Finally, we found that the medial frontal gyrus was activated when people viewed the incongruent group opinion following an unfair offer which they rejected in the first decision phase. Previous neuroimaging studies have demonstrated that the MFG is involved in behavior change (Falk et al., 2010) and mentalizing functions, such as thinking about other people’s intentions, desires, and beliefs (Vogeley et al., 2004; Amodio and Frith, 2006). Previous literature has also reported that the capacity to understand other people’s behavioral intentions is crucial to regulating one’s social behavior to be according to group norms (Stallen et al., 2013). Considering the social implications of an unfair offer, one possible explanation is that individuals’ group identification increased when they believed that they have been treated unfairly (Branscombe et al., 1999, 2002). This strong group identification motivated individuals to take the viewpoints of the other group members, change their initial choices, and conform to group norms. The other possible explanation is that the incongruent-fair condition contains two social norms that conflict with each other (accept the fair offer versus conform to group opinions). This would make the conformity effect in the incongruent-fair condition easier to resist. Participants were more likely to conform to others’ behavior in the incongruent-unfair condition, because the incongruent-unfair condition presents the “conform to group opinion” norm more directly. Such reasoning is also consistent with the behavioral result that participants changed their initial choices when their initial choices were incongruent with the group opinion in unfair offer scenarios.

The present study complements previous research in assessing the neural basis of conformity and extends our understanding of economic decisions. Our behavioral results suggest that people change their choices due to a conflict with normative group opinions, especially when they were treated unfairly. In addition, our findings suggest that participants are more likely to conform to others’ behavior when they reject the unfair offer in the incongruent condition. The fMRI data indicate that the brain regions involved in norm violations and behavioral adjustment are activated when individuals encounter a divergent group opinion during a monetary game. The mechanisms underlying social conformity may be similar to those implicated in behavioral adjustments.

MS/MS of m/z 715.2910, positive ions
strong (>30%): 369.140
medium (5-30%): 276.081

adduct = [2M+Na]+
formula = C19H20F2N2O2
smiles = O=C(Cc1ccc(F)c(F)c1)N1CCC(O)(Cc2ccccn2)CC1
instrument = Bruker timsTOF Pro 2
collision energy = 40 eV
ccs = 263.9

Conflict of Interest Statement

The authors declare that the research was conducted in the absence of any commercial or financial relationships that could be construed as a potential conflict of interest.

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Keywords: social conformity, behavioral change, ultimatum game, unfair treatment, fMRI

Citation: Wei Z, Zhao Z and Zheng Y (2013) Neural mechanisms underlying social conformity in an ultimatum game. Front. Hum. Neurosci. 7:896. doi: 10.3389/fnhum.2013.00896

Received: 19 September 2013; Accepted: 09 December 2013;
Published online: 24 December 2013.

Edited by:

Leonhard Schilbach, University Hospital Cologne, Germany

Reviewed by:

Elliot Berkman, University of Oregon, USA
Corrado Corradi-Dell’Acqua, University of Geneva, Switzerland

Copyright © 2013 Wei, Zhao and Zheng. This is an open-access article distributed under the terms of the Creative Commons Attribution License (CC BY). The use, distribution or reproduction in other forums is permitted, provided the original author(s) or licensor are credited and that the original publication in this journal is cited, in accordance with accepted academic practice. No use, distribution or reproduction is permitted which does not comply with these terms.

*Correspondence: Yong Zheng, Key Laboratory of Cognition and Personality of Ministry of Education, School of Psychology, Southwest University, Tiansheng Road, Beibei District, Chongqing 400715, China e-mail: zhengy@swu.edu.cn